You can drink as much vodka with a Samoyed as you like, but you have to hurry and get drunk faster and leave the yurt, otherwise a drunken Samoyed might pick a fight with you (Maksimov 1909c: 109).

Maksimov also writes:

The Samoyeds as every other backward people are merely prisoners of ancient times (Maksimov 1909c: 104).

Maksimov claims (although again via his interlocutor) that the Nenets are «a totally ignorant people», basing his argument on the fact that the Nenets are not aware of their age and do not live in houses like Russians do (Maksimov 1909b: 382). He also calls them naïve (Maksimov 1909c: 117). He characterises a Nenets shaman with epithets like «half-savage», «halfway religious maniac» and «half-impostor» (Maksimov 1909c: 105).

Describing a seal hunt on the coast of the Kanin peninsula, Maksimov writes quite rudely about the Nenets:

But such patience - waiting on the waterline for an animal for days - could only be attributed to the half-idiots of the Samoyed tribe (Maksimov 1909a: 40).

He also calls them dirty and characterises their existence as «a dog's life» (Maksimov 1909b: 16). Maksimov refers to their filthiness again (Maksimov 1909c: 101), and calls the Nenets «half-savage», «patriarchal and short-sighted» and «careless» (Maksimov 1909c: 117, 118). He also considers them as insensitive, illustrating it with a situation where he inquires a Nenets woman about her life:

The Samoyed woman gives all the answers with such a calm intonation as if answering questions: does she eat, sleep or ask for a crumb (Maksimov 1909c: 118).

Describing his meeting with the Nenets in their yurt Maksimov notes that the «Samoyeds» received him in «perplexity and confusion» (Maksimov 1909c: 94, 96).

At the same time Maksimov describes them performing domestic works (sewing their coats, carving toys, scraping hides) and notes:

It was all performed in a deep focused silence (Maksimov 1909c: 95).

Maksimov contemplates on the reasons of «simplicity» of the Nenets culture, viewing the Nenets as dependants of reindeer:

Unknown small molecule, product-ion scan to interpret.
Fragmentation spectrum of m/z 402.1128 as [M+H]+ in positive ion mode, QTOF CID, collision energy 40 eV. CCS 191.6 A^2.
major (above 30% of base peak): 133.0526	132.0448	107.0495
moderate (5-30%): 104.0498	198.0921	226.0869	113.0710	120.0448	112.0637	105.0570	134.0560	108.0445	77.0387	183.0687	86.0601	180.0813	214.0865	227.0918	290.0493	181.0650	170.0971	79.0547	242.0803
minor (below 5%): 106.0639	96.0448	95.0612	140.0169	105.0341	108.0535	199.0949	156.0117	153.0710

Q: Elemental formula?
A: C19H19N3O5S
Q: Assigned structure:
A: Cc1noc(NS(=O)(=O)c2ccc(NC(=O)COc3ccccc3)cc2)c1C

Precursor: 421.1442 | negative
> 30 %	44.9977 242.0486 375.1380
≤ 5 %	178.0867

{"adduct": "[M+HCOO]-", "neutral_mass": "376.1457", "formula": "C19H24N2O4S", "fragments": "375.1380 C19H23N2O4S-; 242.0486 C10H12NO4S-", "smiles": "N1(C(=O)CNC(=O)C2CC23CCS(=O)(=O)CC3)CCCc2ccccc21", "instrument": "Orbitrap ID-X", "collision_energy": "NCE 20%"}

This is why the Samoyed always depend on the whims of reindeer: the latter need fresh food and new places constantly and that is why they set up their yurts where the instinct of the animals takes them. That is why the whole life of the Samoyeds is closely connected to the phenomena of the animal existence of reindeer. The animals will inevitably look for food where it could be found - so the Samoyeds follow them as loyal servants. This also justifies the nomadic life of this North-Russian native tribe and all the simpler customs and external ritual phenomena of domestic life (Maksimov 1909c: 97).

Maksimov also shares his comments on the difference of character of the Komis and Nenets:

Smart and pragmatic Komis who had several possibilities to observe the character of their insensitive neighbours have come to a completely positive and accurate conclusion that the Samoyeds, destined to fight nature and the numerous obstacles thrown at their way by nature for centuries, are truly hard-working. They can tell by the fact that some of them never work and just sit around. The Komis also know that the hard-working and patient Samoyeds are whole-heartedly loyal to a promise: if a person who made a promise happened to die, his place was taken over by his brother or some other relative (these are recent facts). If a Samoyed wishes to cheat on someone he will be caught on the act very easily (Maksimov 1909c: 109).

Maksimov also describes how the Nenets have learned to lie from the Izhma-Komis:

The shady business of the neighbours has waken the self-consciousness and even revenge of the Samoyeds as could be proven by recent examples. A Samoyed once sold a resident of Pustozersk the furs of arctic fox for a certain amount of bread and drank for the agreement. The resident of Pustozersk got drunk faster and fell asleep. The Samoyed lost neither his awareness nor self-control and left with the money and the sold furs. The next day he sold the furs to another farmer and the third day «disappeared into the tundra where no-one can track him down even with hounds,» as one of the victims put it (Maksimov 1909c: 114).


The presented arguments about the Khanty and Nenets people which seem quite contradictory at first might be reduced to a general conception of 4 factors which had influenced the development of the natives of West-Siberia.

  1. The Finno-Ugric, Uralic origin  - only Bartenev mentioned that (1896).
  2. The common spirit of Siberia, which is caused by the influence of nature and environment. It is emphasised mostly by Islavin (1847), but to some extent also by Maksimov (1909c).
  3. The influence of civilisation, which is observed by a number of authors (Islavin 1847; Finsch & Brehm 1882; Bartenev 1896; Maksimov 1909).
  4. A seemingly intuitive central idea (which also refers to the landscape and lifestyle) that certain conditions are in a way similar to other conditions for the existence of «universal proletariat», «universal social marginal groups». This factor could also be called «Proletarian existentialism». Jacobi (1895) expresses it probably in the best way by pointing out far-reaching parallels between the Khanty people and the Saxon miners or between other marginal cultural groups. The social marginality of the Nenets is also discussed by Islavin (1847) and as mentioned before, by Castrén (1860).